Started by scarbo, May 27, 2009, 02:42 PM
"I'm not sure we really need another student organization that focuses on pre-professional development for men," Pan said, noting that, in just the area of business, there were five or six students groups that were gender-neutral.
But Scoggin, who is close friends with Saltarelli, said she joined after learning more about the group's aims and after she felt assured that the organization would not pursue a sexist agenda.
My daughter and I were talking about the uselessness of many B.A's. Her friend got into a highly competitive and quite costly communications program only to be making 30K as a camera person; another took women's studies and all she got was lesbianism, another majored in art history...useless useless useless etc.I think the problem with universities is they spend much of their curriculum in useless subjects. Women's studies gets a lot of play here much there are vast numbers of useless majors. Perhaps boys have figured it out that most of the courses are I'll say it again: Useless . Unless you're studying in the medical, computer, or engineering field I can't think of many things that university offers that is lucrative compared to tuition fees.
Jessica Pan, president of Women in Business and a fourth-year student, questioned whether Men in Power's goals were being met by existing student groups.Of course she'd question it. It dips into her area of preferential status!
(associate dean of students and the director of student activities, Sharlene)Holly said she expected to approve the organization's application this week. As a registered student organization, Men in Power could then apply for event funding.
There are a lot of people who seem to buy into the "wage gap" myth. I understand that those who state it may honestly BELIEVE it to be so, because it has been repeated ad infinitum - but it's a myth. Allow me to help out:Here is a WOMEN's forum that debunks the myth:http://www.iwf.org/iwfmedia/show/18729.htmlHere is John Stossel from 20/20 on the subject:www.youtube.com/watch?v=Scp7s3vqTpwAnd here is Warren Farrel who used to be on the NY NOW (National Organization for Women) Board of directors:www.youtube.com/watch?v=DtjaBQMog0QThese are hardly misogynists nor fringe advocacy groups with an axe to grind.The reason it persists is that it's a great political tool for advocacy groups using victim politics to advance their agenda.---------------------------------What needs to be emphasized is that as of this year almost 60% of graduates from U.S. colleges are WOMEN. And still, as was mentioned in the article, there are numerous women's advocacy groups on the college - and they "can't see" why a men's group should be formed.Notice they did not offer to disband THEIR groups or to become "gender neutral" - and that is telling in their mindset as to equality.-----------------------------When women were being failed by our education system a set of reports came out in the late 80's and early 90's that showed this.Women's group, rightfully so, cried out that we needed to tailor our education to meet girls'/women's learning styles and for women's groups to be set up to help girls out.Now that boys/men are falling behind it's a shattering and hateful attitude that "something is wrong with boys - why won't / can't they learn". If you ever think that feminist groups are about equality - just look at the reactions from the women's "equality" advocacy groups in this one article to their reaction to men forming a group to help men and boys in education. It's not a helpful, nurturing, nor positive reaction - it's bigotry in "concerned" voice.I hope I added to the discussion.L. Steven Beene IIAlaska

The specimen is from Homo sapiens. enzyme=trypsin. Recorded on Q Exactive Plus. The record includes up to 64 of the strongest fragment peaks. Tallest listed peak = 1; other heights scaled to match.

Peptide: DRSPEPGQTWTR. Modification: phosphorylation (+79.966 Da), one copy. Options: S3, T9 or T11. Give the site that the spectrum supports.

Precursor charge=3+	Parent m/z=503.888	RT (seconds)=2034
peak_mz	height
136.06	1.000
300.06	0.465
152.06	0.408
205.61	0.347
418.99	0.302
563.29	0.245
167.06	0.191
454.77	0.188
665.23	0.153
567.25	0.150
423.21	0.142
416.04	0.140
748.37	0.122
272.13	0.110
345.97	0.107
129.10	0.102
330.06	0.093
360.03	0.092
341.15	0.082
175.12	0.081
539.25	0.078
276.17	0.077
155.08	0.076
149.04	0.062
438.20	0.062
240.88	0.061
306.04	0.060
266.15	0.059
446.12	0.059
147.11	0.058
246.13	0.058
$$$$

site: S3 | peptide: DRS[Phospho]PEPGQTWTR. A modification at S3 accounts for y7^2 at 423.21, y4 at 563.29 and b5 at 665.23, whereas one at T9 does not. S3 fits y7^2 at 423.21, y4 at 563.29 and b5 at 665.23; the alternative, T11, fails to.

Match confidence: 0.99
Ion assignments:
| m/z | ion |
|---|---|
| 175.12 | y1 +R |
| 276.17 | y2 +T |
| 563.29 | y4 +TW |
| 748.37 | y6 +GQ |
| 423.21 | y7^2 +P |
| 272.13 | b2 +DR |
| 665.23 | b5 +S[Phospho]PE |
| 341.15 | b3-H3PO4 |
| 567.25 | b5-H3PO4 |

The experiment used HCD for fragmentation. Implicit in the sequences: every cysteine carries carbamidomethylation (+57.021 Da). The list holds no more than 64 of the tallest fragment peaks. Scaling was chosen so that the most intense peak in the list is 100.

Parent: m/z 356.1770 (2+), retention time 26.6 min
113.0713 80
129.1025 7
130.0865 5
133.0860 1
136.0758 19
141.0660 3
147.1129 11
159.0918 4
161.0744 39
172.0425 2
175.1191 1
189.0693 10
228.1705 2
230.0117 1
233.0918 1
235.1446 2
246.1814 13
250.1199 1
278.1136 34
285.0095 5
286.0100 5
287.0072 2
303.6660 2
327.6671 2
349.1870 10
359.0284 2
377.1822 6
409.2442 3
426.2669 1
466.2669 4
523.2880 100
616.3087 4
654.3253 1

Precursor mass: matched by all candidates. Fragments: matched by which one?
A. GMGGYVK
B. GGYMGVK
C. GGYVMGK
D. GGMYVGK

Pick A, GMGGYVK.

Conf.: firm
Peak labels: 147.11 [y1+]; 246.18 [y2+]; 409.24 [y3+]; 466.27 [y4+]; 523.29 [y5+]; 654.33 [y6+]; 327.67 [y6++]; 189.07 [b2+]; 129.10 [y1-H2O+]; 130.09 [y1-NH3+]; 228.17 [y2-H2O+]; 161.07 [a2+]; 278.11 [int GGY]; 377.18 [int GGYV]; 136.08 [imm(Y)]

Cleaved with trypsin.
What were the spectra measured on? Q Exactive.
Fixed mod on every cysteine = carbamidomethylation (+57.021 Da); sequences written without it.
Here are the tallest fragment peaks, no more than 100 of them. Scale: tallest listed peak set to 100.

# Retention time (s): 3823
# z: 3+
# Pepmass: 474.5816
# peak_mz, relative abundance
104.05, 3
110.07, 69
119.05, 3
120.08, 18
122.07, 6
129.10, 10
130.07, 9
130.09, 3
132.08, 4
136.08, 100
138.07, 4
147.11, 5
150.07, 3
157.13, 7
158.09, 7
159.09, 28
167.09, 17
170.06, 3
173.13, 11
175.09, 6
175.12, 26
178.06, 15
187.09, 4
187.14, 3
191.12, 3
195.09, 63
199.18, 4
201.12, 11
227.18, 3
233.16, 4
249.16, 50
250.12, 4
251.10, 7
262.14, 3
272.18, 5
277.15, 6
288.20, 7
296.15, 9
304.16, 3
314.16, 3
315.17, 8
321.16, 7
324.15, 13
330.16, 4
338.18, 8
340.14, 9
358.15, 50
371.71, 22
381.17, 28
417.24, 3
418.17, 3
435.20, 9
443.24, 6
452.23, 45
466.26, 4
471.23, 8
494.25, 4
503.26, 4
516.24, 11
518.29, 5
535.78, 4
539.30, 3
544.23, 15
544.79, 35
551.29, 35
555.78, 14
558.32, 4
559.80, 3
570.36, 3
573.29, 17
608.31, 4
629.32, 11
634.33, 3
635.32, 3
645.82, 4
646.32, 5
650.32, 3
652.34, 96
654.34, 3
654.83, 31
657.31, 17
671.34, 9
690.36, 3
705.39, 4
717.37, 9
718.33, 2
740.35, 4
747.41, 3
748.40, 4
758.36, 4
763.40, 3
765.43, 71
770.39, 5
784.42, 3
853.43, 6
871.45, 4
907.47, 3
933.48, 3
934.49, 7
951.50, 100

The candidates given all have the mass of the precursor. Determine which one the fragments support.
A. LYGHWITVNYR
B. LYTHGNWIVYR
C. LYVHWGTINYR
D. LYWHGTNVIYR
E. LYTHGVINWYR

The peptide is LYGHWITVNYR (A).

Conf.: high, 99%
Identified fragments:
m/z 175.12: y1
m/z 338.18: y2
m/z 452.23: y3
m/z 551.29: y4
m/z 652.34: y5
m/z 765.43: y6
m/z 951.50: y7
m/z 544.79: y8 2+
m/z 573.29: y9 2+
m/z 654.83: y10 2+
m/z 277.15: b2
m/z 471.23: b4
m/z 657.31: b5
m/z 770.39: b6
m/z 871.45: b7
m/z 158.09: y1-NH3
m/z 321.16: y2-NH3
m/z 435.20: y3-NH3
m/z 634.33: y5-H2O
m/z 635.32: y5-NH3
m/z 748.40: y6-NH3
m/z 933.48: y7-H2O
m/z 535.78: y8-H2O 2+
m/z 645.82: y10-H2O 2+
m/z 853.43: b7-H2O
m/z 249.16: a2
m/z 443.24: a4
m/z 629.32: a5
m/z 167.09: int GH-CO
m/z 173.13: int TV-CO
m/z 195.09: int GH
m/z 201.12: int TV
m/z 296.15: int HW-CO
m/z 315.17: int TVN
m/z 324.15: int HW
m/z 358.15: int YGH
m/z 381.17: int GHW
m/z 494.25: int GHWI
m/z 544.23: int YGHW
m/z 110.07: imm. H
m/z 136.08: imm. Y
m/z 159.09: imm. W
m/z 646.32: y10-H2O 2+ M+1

They should start with men, cover the issues in a "safe space" (sorry, ladies, borrowing from your tactics) and then see if they want to include women later.
Quote from: scarbo on May 29, 2009, 09:18 AM They should start with men, cover the issues in a "safe space" (sorry, ladies, borrowing from your tactics) and then see if they want to include women later.What's the practical difference between the term "safe space" whenever used by womans advocates, and Private Club? Other than an assumption of where "operational" finances come from of course.